The rest of the zoo was very nice, with a raised walkway, loads of information about the animals and lots to see. The only thing we didn’t go to see was the elephant show as they were chained and whereas the seals were doing things they do more naturally, like jumping, catching things and fetching, the elephants were dancing etc so we didn’t hang around for that one.


We were having such a good time we nearly forgot to get the train to Chiang Mai, our next stop. We got the sleeper train as Bangkok’s quite a long way from Chiang Mai and we’ve heard scary things about the buses here so we thought we’d give the train a go – it was about £14 each but we wouldn’t need a hotel for the night and would leave and arrive at a sensible hour.

I’m glad we did because it was great – it left on time, we had very clean, comfortable cabins and beds

Well you’ve got to pass the time somehow…

And they also served dinner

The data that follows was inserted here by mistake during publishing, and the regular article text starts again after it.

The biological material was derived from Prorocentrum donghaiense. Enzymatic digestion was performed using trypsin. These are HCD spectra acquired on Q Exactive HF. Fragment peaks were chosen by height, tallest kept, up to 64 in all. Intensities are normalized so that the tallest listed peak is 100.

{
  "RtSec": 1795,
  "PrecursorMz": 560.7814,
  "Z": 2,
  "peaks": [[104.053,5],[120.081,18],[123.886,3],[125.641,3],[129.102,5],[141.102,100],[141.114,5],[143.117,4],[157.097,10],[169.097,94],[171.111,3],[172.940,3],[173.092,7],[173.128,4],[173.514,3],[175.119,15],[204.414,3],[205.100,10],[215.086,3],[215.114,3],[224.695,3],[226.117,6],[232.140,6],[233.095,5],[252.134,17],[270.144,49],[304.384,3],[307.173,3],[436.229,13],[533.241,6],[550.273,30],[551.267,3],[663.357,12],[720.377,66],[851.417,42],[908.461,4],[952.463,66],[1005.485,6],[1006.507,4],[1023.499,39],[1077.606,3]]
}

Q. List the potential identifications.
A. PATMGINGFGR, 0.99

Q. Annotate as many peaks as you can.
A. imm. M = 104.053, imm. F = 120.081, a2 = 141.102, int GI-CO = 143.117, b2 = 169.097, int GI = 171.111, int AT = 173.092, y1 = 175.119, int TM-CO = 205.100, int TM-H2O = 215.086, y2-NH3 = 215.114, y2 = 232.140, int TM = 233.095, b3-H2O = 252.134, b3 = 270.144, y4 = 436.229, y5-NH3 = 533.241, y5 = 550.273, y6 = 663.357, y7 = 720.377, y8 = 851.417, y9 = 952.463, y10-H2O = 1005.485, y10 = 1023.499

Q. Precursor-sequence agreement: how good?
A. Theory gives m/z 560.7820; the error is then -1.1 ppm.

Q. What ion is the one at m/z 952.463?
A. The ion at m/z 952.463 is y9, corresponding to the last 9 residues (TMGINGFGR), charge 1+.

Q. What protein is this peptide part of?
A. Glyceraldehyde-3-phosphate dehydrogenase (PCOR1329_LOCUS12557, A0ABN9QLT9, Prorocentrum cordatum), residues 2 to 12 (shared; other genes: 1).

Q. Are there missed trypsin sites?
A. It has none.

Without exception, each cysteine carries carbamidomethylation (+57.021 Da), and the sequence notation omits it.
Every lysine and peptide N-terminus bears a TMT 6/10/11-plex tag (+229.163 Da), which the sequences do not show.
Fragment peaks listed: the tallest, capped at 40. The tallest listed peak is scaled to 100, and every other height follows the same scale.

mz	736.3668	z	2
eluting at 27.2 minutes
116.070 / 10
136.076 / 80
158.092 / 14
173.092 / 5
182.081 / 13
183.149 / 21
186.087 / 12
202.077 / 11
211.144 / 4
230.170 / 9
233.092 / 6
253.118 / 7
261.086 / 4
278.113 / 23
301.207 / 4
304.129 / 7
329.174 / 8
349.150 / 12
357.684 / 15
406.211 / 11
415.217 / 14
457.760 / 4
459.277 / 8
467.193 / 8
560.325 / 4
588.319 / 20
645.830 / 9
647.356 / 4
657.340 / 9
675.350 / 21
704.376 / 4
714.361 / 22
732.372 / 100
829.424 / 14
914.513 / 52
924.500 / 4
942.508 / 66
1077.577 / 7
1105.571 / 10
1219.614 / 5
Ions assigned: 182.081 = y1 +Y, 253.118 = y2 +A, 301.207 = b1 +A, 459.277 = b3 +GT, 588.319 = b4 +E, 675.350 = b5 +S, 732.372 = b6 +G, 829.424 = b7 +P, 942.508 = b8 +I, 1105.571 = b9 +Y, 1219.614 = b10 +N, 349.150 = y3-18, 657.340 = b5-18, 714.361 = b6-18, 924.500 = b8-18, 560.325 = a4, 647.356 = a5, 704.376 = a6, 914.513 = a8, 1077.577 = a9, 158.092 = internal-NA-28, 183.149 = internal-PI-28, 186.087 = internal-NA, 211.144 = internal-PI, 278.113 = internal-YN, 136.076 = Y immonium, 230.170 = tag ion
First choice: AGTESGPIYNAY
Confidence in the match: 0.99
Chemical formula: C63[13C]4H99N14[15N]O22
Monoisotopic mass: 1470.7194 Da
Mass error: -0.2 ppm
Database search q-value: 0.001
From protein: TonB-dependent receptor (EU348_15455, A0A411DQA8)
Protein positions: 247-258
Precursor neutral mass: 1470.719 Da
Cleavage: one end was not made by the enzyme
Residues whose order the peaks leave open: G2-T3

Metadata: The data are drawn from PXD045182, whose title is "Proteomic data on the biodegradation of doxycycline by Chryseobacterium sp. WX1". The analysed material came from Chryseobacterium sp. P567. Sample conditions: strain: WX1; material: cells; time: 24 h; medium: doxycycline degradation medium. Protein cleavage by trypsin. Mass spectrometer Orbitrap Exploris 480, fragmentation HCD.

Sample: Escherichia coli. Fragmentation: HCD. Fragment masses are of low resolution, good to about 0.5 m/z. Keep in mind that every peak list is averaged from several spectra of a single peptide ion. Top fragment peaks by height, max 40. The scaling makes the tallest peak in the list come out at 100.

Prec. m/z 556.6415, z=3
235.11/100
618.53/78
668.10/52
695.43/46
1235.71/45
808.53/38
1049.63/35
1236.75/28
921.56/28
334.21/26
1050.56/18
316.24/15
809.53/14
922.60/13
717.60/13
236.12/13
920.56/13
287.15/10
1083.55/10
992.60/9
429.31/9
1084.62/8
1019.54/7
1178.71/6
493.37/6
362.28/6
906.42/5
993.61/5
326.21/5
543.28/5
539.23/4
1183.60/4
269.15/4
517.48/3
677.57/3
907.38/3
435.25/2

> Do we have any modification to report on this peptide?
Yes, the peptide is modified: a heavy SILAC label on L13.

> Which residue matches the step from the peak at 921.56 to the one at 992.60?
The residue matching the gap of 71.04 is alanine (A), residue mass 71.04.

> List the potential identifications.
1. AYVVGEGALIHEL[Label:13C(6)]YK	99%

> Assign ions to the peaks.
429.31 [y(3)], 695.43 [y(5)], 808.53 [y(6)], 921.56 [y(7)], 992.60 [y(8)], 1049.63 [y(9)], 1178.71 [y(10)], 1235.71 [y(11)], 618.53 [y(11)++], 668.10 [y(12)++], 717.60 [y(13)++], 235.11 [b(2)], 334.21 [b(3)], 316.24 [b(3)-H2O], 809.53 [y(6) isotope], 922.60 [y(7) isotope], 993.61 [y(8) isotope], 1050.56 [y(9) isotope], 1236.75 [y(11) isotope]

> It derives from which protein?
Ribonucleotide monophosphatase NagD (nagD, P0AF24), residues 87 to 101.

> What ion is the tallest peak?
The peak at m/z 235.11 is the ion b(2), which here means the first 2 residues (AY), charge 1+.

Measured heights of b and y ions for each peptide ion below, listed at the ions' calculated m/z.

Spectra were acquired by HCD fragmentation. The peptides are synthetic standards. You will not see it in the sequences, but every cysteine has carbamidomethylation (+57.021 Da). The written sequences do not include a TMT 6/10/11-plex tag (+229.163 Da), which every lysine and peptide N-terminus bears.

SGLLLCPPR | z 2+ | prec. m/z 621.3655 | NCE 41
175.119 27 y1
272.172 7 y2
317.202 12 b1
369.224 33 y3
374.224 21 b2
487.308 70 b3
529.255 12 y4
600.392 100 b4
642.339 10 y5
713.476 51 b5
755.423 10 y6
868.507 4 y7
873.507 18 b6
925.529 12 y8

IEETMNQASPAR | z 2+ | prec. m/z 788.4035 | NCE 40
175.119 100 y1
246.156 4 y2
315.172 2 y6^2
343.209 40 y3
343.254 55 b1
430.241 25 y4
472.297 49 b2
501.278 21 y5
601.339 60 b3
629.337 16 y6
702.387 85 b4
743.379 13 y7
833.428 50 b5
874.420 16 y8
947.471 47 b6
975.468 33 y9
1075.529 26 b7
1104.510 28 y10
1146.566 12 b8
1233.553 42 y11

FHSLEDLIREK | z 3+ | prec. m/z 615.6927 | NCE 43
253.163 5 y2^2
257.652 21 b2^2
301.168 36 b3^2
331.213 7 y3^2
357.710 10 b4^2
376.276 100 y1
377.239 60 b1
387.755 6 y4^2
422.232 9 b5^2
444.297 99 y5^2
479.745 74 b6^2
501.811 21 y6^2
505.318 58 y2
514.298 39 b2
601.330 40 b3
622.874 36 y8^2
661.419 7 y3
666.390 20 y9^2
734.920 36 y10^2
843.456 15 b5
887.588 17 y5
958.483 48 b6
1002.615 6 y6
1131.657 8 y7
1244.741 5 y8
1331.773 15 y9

Compared to the Vietnamese trains we went on last year, but this wins hands down. The last sleeper train we were on in Vietnam was very dirty, the pillows and blankets stank and the toilet filled up in about half an hour. This was a much better experience all round! It was four hours late but this is to be expected on all trains around here and when you’ve got a comfortable bed to nap on, it didn’t really matter that much :)

Hopped off the train in Chiang Mai to find a guesthouse with a pool, tv, wifi and big rooms, for 150 baht less than we’d been paying for the Khaosan Road sweat box (aircon off)/ice box (aircon on). I know, a pool. But we have done our fair share of mouldy walls, broken showers, cockroaches, spiders, smashed windows etc for the time being so I don’t feel as bad about spending £8 a night for the next few days…